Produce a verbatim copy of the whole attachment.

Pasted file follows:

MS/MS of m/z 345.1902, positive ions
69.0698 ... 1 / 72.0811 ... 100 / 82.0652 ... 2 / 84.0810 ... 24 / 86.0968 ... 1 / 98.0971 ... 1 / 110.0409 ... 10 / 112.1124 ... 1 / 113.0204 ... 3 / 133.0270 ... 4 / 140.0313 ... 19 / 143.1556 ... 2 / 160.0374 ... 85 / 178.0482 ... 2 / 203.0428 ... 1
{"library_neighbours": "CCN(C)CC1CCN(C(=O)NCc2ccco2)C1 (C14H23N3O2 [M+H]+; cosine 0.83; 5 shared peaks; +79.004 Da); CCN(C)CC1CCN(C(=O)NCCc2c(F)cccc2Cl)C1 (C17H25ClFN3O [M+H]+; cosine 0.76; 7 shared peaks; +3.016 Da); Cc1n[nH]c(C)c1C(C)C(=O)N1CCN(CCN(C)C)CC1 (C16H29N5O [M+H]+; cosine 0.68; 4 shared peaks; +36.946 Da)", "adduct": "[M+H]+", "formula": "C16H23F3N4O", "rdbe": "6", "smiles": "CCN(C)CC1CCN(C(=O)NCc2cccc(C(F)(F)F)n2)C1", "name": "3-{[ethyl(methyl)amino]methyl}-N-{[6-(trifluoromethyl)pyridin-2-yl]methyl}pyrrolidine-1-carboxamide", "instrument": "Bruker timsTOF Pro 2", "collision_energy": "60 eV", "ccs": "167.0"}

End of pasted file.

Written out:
MS/MS of m/z 345.1902, positive ions
69.0698 ... 1 / 72.0811 ... 100 / 82.0652 ... 2 / 84.0810 ... 24 / 86.0968 ... 1 / 98.0971 ... 1 / 110.0409 ... 10 / 112.1124 ... 1 / 113.0204 ... 3 / 133.0270 ... 4 / 140.0313 ... 19 / 143.1556 ... 2 / 160.0374 ... 85 / 178.0482 ... 2 / 203.0428 ... 1
{"library_neighbours": "CCN(C)CC1CCN(C(=O)NCc2ccco2)C1 (C14H23N3O2 [M+H]+; cosine 0.83; 5 shared peaks; +79.004 Da); CCN(C)CC1CCN(C(=O)NCCc2c(F)cccc2Cl)C1 (C17H25ClFN3O [M+H]+; cosine 0.76; 7 shared peaks; +3.016 Da); Cc1n[nH]c(C)c1C(C)C(=O)N1CCN(CCN(C)C)CC1 (C16H29N5O [M+H]+; cosine 0.68; 4 shared peaks; +36.946 Da)", "adduct": "[M+H]+", "formula": "C16H23F3N4O", "rdbe": "6", "smiles": "CCN(C)CC1CCN(C(=O)NCc2cccc(C(F)(F)F)n2)C1", "name": "3-{[ethyl(methyl)amino]methyl}-N-{[6-(trifluoromethyl)pyridin-2-yl]methyl}pyrrolidine-1-carboxamide", "instrument": "Bruker timsTOF Pro 2", "collision_energy": "60 eV", "ccs": "167.0"}